Cramer's 'Mad Money' Recap: Next Week's Game Plan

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NEW YORK ( TheStreet) -- The markets are headed into the second quarter with a full head of steam, Jim Cramer said Thursday on "Mad Money." But that doesn't mean the skeptics won't be out in full force on Monday with a while new set of reasons to worry.

Whether it's fears about the sequester, China or the next European country with banking woes, Cramer said the naysayers will have a lot to talk about during the second quarter. But that doesn't mean the market's fundamentals aren't just as good as they've been all year.

That's why on Monday, Cramer said he'll be watching the Chinese PMI numbers, along with our own ISM numbers, so he can use any market weakness to do some buying.

Cramer said on Tuesday he'll be watching spice maker McCormick ( MKC), a company he expects to report great numbers. Meanwhile, on Wednesday he'll be watching ConAgra ( CAG), which he recommended buying on any weakness, along with Monsanto ( MON), a stock he suggested taking some profits in ahead of its results.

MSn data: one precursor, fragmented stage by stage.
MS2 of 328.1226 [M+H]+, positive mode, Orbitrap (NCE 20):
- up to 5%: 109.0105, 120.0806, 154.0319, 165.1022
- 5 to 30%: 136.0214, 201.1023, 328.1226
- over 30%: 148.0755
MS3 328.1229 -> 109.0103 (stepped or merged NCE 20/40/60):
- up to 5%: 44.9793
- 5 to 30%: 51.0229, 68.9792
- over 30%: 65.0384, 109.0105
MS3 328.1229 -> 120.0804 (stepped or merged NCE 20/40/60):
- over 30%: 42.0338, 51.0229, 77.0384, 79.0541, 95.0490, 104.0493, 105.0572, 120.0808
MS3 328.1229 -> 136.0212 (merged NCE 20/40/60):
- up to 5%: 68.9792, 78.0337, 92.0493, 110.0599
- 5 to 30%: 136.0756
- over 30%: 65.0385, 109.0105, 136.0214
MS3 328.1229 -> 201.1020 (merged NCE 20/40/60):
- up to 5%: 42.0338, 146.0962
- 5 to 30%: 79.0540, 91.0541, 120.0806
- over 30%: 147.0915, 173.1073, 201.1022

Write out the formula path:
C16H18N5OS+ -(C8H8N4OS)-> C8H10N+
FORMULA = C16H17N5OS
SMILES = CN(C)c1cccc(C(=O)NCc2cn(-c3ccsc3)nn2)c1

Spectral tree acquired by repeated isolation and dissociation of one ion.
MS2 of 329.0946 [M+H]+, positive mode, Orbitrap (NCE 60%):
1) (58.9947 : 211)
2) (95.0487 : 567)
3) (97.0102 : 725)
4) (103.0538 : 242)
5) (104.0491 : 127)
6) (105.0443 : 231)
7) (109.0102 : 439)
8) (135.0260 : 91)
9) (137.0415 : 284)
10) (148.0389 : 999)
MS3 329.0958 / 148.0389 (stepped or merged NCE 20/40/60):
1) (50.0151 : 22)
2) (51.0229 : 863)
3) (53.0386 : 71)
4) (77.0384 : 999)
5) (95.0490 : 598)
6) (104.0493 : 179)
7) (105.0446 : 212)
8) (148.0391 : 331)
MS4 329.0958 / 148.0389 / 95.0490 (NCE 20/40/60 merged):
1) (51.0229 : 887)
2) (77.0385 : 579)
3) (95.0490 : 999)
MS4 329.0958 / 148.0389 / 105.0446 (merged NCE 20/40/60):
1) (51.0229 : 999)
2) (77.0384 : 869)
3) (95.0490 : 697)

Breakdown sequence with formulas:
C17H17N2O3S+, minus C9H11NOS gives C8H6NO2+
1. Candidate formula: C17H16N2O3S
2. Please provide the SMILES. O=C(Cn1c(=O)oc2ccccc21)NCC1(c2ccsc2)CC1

Thursday brings news from the European Central Bank, and Cramer said he's not expecting anything good to come from that announcement. Finally, on Friday Cramer will be watching the non-farm payroll numbers because hey may be the last "good" numbers before the sequester takes hold.

Executive Decision: Martin Mucci

In the "Executive Decision" segment, Cramer spoke with Martin Mucci, president and CEO of Paychex ( PAYX), the payroll processor with a 3.7% yield and shares that are hitting 52-week highs.

Mucci said the U.S. economy continues to grow, but at a very slow rate. He said Paychex has seen an increase in the number of checks per payroll at existing companies for 12 consecutive quarters, but is not yet seeing a large pickup in the number of new businesses being formed.

When asked what it would take to jump-start new businesses, Mucci said that as the housing market improves, new business will begin to form around it and expand from there. Overall, however, he said many businesses still have concerns over healthcare costs and may be reluctant to begin hiring.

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